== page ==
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Arts and Humanities Local News

UN Association to Hold Forum on Human Trafficking

The Louisville Chapter of the United Nations Association is holding forum on human trafficking this weekend. WFPL’s Elizabeth Kramer has details.

Many people call it modern-day slavery. And on Sunday panelists who work with victims of this crime and others who educate lawmakers and the public on the issue will participate in the forum.

Matt Hanka, president of the Louisville chapter, says human trafficking is an issue in our own region.

“About 25 percent of the victims of human trafficking are here in the southeast United States,” he says. “Mainly they’re women, young women, and many of them are working in restaurants, hotels, domestics or in the sex industry.”

Hanka says the panel will include people who work with victims of trafficking, including Marissa Castellano of Catholic Charities of Louisville.

“Marissa’s going to look at it from a local perspective,” he says. “She provides educational programs on human trafficking victims. She works with victims themselves. She works with trying to identify potential victims of human trafficking.”

Hanka also says the recession can exacerbate the problem.

“It’s taking advantage of a unique situation— economy’s bad, if I need some labor, I need some help these are some channels that people can use,” he says. “In some instances, they may get paid as a way of bargaining their entry into the United States, or their entry into Kentucky, or their entry into Louisville.”

The US government estimates that 14,500 to 17,500 people are trafficked to this country annually.

The forum is at 3 p.m., Sunday, at Spalding University’s Egan Leadership Center.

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Arts and Humanities Local News

Local UN Association Shows Film for Human Rights Day

A Louisville group is joining others worldwide in marking today’s Human Rights Day. WFPL’s Elizabeth Kramer has more.

The United Nations General Assembly designated each December 10th Human Rights Day in 1950. And this year, the Louisville chapter of the United Nations Association is recognizing the occasion by showing The Reckoning, a film about the International Criminal Court. The court came into being in 2002 after 60 countries ratified a treaty outlining the court’s function. Since then it has opened investigations into human rights situations in Northern Uganda, the Democratic Republic of the Congo, and Sudan’s Darfur region.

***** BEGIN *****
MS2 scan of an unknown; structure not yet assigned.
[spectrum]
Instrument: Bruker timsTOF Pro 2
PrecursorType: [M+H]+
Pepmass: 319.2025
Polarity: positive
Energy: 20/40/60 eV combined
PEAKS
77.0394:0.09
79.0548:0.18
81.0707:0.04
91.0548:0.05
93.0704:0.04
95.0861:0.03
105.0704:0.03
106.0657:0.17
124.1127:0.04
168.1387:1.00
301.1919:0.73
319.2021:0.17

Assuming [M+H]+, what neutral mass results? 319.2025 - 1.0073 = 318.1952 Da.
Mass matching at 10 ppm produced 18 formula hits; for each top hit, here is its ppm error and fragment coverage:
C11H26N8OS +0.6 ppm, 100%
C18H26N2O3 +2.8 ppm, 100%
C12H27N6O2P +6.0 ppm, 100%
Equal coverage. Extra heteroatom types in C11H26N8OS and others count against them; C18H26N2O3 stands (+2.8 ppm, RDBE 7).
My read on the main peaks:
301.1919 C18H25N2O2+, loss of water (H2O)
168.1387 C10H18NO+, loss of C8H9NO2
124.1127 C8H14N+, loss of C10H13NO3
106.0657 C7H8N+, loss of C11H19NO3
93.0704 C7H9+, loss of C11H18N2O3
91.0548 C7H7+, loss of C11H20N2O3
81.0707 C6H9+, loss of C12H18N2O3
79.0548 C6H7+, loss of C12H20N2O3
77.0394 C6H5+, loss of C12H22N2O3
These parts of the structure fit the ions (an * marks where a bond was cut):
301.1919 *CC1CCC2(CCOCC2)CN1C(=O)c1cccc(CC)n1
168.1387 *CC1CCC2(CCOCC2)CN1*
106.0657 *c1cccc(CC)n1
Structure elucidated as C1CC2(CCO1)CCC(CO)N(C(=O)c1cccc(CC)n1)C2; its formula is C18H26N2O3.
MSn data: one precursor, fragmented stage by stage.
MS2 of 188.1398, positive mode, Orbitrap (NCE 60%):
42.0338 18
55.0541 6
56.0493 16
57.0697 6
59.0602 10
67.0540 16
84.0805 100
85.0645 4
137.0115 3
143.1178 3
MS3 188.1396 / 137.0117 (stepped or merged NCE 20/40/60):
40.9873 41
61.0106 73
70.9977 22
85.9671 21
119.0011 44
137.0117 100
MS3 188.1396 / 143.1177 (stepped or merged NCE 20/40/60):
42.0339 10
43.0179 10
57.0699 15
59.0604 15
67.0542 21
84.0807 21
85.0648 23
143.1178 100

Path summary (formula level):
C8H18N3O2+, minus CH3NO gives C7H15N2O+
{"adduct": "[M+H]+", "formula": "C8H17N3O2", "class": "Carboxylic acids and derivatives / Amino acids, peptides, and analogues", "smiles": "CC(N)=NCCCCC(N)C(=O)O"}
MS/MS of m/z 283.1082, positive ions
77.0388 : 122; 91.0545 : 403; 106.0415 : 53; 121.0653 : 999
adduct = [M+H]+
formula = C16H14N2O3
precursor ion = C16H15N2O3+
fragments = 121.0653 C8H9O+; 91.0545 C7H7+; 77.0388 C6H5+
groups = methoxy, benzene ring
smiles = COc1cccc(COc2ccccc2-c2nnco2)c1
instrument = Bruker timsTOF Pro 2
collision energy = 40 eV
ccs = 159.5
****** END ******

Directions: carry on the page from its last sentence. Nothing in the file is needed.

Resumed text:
TheReckoning2Matt Hankin is president of the local UN Association chapter. He says the film shows a court doing difficult work with scarce resources.

“The film follows the work of ICC prosecutor Luis Moreno Ocampo for three years across four different continents as his team lays out warrants,” he says.

Hankin also says it’s a suspenseful telling of a young and landmark court.

“The criminal court officially came into effect once it got 60 ratifications in 2002, so it’s nascent and very new,” he says. “And so it’s chronicling a lot of that.”

Hankin says the film shows a need for the court, which was supported by the United States under President Bill Clinton but the country has yet to ratify the treaty.

TheReckoning“The United States should be a part of something that they helped form,” he says. “In 1998, in the Rome Conference to create the Rome Statute, David Schaffer at the time was Bill Clinton’s ambassador at large for war crimes, was very involved in putting it together.”

A showing of the documentary, which was presented at this year’s Sundance Film Festival, is free and starts at 7 this evening at Bellarmine University’s Horrigan Hall.

PHOTOS
TOP: Prosecutor Luis Moreno Ocampo in the International Criminal Court in The Hague, Netherlands. (Credit: Skylight Pictures) BOTTOM: Professor Pilo inspects a skull in the killing fields of Bogoro, Ituri, eastern Congo. (Credit: Susan Meiselas/Magnum Photos)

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Arts and Humanities Local News

Groups Praise US Election to Human Rights Council

Some local groups are praising this week’s election of the United States to the United Nation’s top human rights group. WFPL’s Elizabeth Kramer has more.

The UN General Assembly elected the US to UN Human Rights Council Tuesday. In 2006, the Bush administration refused to join the group, saying it included repressive governments.

Representatives from the Louisville chapter of the United Nations Association and Presbyterian Church U.S.A. say US work on the council can help improve human rights worldwide.

Sara Lisherness helps oversee the Presbyterian Church’s work in relief and development in 87 countries.

“Even though the Human Rights Council is a less than perfect venue, it is the only venue right now in which the conversations about protecting the human rights of people is being engaged by the nation’s of the world,” Lisherness says.

Matt Hanka of the United Nations Association says working through the UN always involves a careful balancing act of supporting human rights without undermining state sovereignty.

Lisherness says membership on the council means more action from the U.S.

“We do have a responsibility to continue to confront and challenge that brokenness and that sin; challenge those nations that are flagrant abusers of human rights and continue to press for justice and a greater equality,” she says.

The United Nations Association’s Matt Hanka says the UN is a human institution with flaws, but that the council is a key forum for addressing abuses. He says US involvement in the council is one of the best ways to improve the group’s effectiveness.